Smooth movement of the eyes is crucial for our ability to respond to external stimuli. Dr. Feldenkrais taught this classic lesson in the beginning of his US training in Amherst, Massachusetts in 1980. It’s done on the back, making slow, and then quick, excursions of the eyes in many directions. The shift in the ability of turning the head in relation to the eyes is remarkable.

Many people don’t realize that the eye muscles have habits just like the rest of us. In fact, these muscles are linked to the way we hold our entire being. If we strain in the eyes, we feel a global fatigue, not to mention strain in the neck muscles, which work hard to keep the head still so we can focus.

This lesson continues the process of liberating the eye and neck muscles.

Who knew there was so much activity in the eyes! Jumpy eyes and a visual cortex that is constantly trying to focus is exhausting. Use palming the eyes to calm the visual cortex and allow the whole system to reset.

This lesson looks at inclusive attention, when we look at something but don’t really seeing it, a kind of diffuse focus, as opposed to exclusive attention, where we’re focused on one thing only. Attention involving the entire self is the best way to reset the system.

Much of this lesson is in siting, however you can easily sit in a chair. Counterbalance is an important feature of efficient human movement. Often, we move the head without any counterbalance at all, and over-rely on the neck muscles, which are just too small to work that hard all the time.

Give your system a chance to feel how much easier it is to shift your whole self with the head.

Continuing the counterbalance in many positions. This invites a more global learning. Begin to sense the actual weight of your head and how its movement affects every part of you.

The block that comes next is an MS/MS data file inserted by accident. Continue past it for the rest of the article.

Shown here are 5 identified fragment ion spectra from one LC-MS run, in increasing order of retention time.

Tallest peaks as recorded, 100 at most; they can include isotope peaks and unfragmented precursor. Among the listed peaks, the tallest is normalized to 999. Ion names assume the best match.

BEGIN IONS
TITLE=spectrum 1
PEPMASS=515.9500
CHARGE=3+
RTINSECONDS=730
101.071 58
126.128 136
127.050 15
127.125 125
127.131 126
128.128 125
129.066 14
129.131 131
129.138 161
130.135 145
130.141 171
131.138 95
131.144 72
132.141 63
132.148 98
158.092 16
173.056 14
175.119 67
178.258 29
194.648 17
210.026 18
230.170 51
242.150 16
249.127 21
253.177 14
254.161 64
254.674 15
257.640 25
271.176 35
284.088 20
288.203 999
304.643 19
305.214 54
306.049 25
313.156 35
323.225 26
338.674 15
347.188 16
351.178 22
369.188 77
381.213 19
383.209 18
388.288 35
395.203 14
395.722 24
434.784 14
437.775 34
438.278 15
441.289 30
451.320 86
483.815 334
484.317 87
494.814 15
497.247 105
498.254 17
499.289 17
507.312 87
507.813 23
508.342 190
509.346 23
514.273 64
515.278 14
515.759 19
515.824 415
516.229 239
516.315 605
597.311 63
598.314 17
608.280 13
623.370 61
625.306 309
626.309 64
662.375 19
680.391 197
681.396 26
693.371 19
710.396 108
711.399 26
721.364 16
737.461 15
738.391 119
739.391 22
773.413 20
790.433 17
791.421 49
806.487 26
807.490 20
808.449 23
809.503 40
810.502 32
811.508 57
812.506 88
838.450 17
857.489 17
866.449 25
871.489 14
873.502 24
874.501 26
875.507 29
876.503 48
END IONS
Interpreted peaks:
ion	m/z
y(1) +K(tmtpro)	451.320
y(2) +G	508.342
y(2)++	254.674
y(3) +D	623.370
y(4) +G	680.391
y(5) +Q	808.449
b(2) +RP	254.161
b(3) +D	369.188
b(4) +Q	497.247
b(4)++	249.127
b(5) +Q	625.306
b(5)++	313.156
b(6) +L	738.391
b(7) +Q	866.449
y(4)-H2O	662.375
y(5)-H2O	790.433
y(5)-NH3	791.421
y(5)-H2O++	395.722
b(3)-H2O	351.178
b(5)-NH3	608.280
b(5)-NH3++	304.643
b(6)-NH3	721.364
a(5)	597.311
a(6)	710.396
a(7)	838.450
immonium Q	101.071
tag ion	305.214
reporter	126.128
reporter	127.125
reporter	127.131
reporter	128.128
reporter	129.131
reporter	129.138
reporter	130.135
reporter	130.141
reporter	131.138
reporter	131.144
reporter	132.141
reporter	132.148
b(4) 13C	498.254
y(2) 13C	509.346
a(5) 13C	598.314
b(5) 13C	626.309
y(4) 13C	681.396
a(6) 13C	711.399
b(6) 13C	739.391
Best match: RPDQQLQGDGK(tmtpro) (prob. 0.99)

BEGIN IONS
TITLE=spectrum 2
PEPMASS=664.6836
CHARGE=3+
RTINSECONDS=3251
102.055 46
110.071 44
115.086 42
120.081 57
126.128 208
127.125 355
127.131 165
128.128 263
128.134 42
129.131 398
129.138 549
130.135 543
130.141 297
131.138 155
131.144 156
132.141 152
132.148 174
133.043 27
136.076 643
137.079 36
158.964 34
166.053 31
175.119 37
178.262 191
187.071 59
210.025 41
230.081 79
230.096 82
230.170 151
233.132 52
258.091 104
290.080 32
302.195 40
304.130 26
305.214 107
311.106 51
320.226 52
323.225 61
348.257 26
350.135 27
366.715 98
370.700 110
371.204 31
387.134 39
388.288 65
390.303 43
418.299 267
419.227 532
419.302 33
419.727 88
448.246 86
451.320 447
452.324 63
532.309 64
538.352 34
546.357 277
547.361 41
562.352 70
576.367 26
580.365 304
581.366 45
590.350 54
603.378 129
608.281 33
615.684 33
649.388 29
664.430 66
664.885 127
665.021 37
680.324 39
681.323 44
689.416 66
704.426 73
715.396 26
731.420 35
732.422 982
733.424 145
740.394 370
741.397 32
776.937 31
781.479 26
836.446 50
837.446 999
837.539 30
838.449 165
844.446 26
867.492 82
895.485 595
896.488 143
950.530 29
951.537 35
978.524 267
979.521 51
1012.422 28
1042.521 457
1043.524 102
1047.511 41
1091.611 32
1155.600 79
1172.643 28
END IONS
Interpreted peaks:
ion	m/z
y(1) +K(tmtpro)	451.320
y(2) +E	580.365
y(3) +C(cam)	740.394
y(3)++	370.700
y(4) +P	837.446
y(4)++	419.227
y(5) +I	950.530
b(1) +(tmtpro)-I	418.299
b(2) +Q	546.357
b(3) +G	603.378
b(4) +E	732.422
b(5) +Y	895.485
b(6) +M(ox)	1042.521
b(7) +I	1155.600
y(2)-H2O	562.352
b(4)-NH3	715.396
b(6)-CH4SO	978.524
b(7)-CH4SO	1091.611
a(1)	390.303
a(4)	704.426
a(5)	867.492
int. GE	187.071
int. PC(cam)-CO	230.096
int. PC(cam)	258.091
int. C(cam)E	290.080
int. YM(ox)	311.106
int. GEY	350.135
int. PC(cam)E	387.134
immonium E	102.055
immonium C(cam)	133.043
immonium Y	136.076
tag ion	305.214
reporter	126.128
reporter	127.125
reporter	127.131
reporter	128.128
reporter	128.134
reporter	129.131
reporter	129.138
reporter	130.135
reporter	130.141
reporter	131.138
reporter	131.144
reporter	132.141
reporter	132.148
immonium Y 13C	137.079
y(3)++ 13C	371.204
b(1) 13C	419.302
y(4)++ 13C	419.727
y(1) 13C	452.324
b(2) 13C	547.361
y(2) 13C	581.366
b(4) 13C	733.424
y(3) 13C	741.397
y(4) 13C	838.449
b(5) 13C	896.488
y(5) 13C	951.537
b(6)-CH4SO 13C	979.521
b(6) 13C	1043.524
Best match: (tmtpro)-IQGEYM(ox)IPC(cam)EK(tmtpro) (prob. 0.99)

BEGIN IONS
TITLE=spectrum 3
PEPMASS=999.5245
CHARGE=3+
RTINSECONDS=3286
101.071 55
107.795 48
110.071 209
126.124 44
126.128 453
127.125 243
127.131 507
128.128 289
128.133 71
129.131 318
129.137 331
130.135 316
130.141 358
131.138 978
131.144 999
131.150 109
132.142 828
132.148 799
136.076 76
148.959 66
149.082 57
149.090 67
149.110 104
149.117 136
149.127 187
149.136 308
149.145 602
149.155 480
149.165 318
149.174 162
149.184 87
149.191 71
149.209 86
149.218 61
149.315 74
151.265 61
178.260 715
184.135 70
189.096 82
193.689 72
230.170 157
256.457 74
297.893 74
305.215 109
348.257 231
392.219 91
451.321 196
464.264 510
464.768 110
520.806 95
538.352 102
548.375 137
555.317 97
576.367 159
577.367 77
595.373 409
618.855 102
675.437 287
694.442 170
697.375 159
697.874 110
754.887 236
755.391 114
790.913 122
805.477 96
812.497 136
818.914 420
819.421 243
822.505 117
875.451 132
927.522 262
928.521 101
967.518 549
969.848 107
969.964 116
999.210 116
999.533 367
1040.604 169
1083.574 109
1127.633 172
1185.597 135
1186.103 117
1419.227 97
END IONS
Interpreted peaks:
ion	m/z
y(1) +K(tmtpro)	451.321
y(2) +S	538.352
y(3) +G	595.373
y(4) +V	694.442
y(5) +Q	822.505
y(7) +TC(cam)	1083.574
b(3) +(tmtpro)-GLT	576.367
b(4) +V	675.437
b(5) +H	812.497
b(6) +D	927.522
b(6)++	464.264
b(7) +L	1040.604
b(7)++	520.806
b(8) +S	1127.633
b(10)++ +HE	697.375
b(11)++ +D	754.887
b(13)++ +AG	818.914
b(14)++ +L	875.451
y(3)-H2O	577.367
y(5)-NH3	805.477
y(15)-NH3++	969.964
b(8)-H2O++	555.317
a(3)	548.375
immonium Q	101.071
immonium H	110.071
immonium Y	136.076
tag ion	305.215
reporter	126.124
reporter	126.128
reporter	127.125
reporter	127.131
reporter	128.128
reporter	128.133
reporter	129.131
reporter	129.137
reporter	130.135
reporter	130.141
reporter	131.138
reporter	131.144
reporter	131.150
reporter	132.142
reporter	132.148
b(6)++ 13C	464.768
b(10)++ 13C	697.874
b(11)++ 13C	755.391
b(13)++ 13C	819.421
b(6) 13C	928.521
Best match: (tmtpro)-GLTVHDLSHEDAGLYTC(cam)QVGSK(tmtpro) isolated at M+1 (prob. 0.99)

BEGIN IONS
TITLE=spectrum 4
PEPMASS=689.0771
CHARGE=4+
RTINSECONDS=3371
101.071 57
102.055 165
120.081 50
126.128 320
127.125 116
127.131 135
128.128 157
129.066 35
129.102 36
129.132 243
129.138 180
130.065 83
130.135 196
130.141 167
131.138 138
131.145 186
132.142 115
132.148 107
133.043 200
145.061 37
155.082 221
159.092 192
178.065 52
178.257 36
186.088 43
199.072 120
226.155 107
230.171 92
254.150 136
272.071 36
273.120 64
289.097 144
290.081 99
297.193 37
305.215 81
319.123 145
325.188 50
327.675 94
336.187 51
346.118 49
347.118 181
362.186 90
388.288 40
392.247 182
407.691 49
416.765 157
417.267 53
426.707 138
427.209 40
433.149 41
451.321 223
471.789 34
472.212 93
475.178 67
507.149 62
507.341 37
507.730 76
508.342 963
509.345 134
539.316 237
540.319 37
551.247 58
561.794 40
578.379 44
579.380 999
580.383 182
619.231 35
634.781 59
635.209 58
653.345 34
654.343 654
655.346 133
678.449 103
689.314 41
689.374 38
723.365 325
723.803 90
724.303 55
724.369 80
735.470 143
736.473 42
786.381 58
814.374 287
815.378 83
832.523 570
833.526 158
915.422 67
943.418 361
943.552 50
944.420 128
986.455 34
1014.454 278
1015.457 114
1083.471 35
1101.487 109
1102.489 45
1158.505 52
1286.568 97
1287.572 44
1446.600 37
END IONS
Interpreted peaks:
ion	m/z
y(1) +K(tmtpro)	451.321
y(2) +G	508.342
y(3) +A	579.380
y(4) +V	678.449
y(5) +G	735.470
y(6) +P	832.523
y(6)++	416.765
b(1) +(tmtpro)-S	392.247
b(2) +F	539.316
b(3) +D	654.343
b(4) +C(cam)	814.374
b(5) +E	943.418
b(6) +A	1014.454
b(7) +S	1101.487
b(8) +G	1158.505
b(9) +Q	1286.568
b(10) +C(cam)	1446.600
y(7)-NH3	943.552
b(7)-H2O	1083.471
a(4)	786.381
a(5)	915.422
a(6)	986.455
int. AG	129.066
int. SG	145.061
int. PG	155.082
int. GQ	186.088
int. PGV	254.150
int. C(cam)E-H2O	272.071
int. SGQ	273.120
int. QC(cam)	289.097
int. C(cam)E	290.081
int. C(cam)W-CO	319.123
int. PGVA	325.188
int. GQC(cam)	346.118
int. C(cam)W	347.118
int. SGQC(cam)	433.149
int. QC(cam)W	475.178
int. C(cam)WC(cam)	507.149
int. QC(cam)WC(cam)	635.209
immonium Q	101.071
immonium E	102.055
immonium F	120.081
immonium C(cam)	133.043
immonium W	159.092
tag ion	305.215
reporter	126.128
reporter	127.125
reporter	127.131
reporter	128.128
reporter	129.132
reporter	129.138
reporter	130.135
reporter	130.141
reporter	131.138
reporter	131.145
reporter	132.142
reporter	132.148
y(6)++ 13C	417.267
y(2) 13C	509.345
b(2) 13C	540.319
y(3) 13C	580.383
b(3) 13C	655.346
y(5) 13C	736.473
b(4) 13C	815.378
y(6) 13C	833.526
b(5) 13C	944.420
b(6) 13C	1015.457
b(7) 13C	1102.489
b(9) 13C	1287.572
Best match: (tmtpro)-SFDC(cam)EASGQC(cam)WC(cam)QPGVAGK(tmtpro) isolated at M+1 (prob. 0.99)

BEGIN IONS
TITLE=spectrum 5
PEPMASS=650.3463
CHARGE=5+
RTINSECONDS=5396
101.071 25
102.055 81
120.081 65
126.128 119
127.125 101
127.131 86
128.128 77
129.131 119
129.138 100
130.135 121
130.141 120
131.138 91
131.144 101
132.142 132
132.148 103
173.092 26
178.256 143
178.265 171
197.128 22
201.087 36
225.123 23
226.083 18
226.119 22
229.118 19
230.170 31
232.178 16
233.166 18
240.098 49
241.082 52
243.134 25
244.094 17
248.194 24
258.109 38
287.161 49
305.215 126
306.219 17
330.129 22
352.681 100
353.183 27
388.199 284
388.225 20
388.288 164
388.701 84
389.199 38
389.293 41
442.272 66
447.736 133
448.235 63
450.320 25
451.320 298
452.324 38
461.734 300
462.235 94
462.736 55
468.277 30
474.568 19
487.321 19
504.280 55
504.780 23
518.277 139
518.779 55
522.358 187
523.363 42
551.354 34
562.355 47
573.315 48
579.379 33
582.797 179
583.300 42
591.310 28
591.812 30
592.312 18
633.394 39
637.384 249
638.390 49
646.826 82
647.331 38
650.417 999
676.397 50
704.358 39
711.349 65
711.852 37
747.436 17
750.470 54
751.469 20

This lesson is wonderful for liberating the neck. Please go slowly, and take lots of rests and it’s very non-habitual to roll the head on the floor like this for anyone past the age of three!

The theme of moving the whole spine in response to the head continues from the last lesson. The position is such that you can’t help but move you’re whole self! This provides clear input into the low back/neck relationship. Play around with it, do what you can without judgement. It’s worth it!

This is the second part of rolling around on the head. It’s interesting to find all the directions and angles with safety and security. Your head can feel wildly light on top of the spine after this.

This lesson puts the top of your head on the wall! You’ll discover something new about relating to the top of your head. Plus, the spine and ribs will start to respond more and more. This lesson has some unexpected moves! I always remember it as “that one lesson with the top of the head on the wall” because it’s a distinctive pattern you won’t easily forget.



The Feldenkrais® Method teaches headstands in a interesting way. 

The static posture of the headstand is transformed into a process of falling safely. Getting into and out of the headstand become the focus. By going slowly and clarifying our sense of orientation, falling forward and backward are made comfortable, easy, and safe. In the middle of the fall one may pause while trying to decide whether to fall forward or backward. That pause could take from a few seconds to 15 minutes. To the outside observer, it looks like a headstand, but to the person doing it, it’s simply the middle of an arrested fall.

Thus, learning to do a headstand is enveloped in a more general dynamic: finding a way of learning how to learn.
— Dennis Leri, Feldenkrais trainer